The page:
The voters of Niagara elect 18 Regional Councillors, in addition to the 12 local mayors that join them to make for a 30-member Regional Council. Then, in a backroom election process than can only be described as “opaque”, those 30 members themselves vote for one to become Chair. To recap:
- Highest-paid municipal politician in Niagara
- No one can be on a ballot, and thus be held accounted for, this position
- No one openly campaigns for this position, with any sort of platform for what their vision is for Niagara
- .007% of Niagarans have a choice in this incredibly important position
The Regional Chair is a full-time position that is responsible for the legislative and economic agendas for the Region, runs Council meetings and is the primary liaison for Niagara with Provincial, Federal, and other governments.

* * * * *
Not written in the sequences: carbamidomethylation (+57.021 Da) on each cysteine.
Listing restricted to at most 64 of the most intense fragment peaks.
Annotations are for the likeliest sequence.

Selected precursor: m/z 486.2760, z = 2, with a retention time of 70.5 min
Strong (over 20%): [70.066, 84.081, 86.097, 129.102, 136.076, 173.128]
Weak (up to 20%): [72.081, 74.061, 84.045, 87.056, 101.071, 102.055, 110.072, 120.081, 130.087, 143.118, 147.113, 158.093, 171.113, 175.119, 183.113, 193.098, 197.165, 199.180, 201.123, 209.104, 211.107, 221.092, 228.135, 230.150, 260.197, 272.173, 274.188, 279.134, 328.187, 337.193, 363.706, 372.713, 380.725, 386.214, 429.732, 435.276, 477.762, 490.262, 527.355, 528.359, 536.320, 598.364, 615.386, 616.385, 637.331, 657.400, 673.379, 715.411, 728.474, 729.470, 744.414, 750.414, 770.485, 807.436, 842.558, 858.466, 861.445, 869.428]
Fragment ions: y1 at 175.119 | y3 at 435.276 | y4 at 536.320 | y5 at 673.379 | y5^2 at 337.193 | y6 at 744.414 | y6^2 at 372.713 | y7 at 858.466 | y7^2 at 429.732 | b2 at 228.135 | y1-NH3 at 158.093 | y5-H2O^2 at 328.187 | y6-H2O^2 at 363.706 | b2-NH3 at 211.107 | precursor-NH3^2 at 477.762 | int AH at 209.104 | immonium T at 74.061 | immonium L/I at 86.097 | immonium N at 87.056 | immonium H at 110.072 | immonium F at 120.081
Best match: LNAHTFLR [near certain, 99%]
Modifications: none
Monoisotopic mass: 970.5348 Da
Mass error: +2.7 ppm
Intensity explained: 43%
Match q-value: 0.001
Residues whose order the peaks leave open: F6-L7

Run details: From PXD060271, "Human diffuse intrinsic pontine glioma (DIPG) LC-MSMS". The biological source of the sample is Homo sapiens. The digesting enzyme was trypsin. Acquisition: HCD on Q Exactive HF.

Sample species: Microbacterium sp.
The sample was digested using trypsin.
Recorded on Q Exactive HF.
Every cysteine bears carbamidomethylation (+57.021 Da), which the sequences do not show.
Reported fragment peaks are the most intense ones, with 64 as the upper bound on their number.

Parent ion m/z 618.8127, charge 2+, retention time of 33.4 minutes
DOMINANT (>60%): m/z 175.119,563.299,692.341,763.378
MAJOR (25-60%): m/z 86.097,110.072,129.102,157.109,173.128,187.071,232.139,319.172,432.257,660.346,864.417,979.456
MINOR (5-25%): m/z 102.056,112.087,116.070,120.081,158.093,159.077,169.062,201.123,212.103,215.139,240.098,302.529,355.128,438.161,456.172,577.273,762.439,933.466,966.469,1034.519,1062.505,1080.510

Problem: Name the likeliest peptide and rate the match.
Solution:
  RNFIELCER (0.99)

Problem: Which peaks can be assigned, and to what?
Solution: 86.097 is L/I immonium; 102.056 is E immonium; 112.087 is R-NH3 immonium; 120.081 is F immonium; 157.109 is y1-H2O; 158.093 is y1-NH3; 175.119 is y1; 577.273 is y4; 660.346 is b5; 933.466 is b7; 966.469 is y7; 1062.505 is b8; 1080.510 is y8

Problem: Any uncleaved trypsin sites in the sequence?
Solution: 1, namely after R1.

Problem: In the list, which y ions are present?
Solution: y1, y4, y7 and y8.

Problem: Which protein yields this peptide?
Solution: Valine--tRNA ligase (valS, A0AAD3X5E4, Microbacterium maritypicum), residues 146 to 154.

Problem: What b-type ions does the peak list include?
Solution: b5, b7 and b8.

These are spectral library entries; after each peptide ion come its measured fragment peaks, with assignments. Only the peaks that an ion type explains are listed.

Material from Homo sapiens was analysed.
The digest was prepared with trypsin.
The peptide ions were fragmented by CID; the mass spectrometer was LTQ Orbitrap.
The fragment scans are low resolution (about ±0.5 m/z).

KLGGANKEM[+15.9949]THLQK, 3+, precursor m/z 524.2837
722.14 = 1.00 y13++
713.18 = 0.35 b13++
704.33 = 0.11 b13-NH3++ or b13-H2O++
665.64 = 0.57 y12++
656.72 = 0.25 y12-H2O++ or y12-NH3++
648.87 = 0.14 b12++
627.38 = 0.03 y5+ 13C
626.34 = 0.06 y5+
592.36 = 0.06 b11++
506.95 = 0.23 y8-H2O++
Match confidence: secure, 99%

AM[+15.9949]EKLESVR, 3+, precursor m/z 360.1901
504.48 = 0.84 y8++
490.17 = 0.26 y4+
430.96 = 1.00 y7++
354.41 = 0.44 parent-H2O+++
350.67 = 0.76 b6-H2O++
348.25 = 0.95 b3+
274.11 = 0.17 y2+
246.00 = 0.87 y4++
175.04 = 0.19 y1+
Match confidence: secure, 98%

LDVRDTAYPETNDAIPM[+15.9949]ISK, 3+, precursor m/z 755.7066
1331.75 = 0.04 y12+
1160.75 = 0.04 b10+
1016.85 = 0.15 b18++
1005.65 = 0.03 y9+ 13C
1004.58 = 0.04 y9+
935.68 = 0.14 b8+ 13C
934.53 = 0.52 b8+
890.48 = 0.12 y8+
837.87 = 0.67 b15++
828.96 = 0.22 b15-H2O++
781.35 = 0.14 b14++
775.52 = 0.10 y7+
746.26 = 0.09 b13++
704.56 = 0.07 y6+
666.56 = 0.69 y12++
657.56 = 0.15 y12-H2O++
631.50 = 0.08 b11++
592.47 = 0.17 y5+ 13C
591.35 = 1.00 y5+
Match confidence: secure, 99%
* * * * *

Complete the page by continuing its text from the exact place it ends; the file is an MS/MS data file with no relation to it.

So, while this position serves as the face for Niagara, it is only accountable to 30 people. I think it is safe to say this is hardly a mandate to direct the spending of two billion dollars.
An obvious problem, but surely we are just doing it the way others do…
Almost no one does it this way anymore. Waterloo, Halton, Durham and York have either changed to an elected chair or are in the process. Peel has begun the process.
Well maybe no one has suggested change in Niagara…
You would hope the answer were so simple.
Unfortunately, the Greater Niagara Chamber of Commerce, representing approximately 1,500 businesses in Niagara have said an elected Chair is a priority for the business community. Seeing that, in January a motion came before Niagara Region Council to start the process of governance reform. This motion, only asking for a process to begin, was deferred. Hey, why get an early start? After deferral the motion came up again in July. Guess what? Deferred again.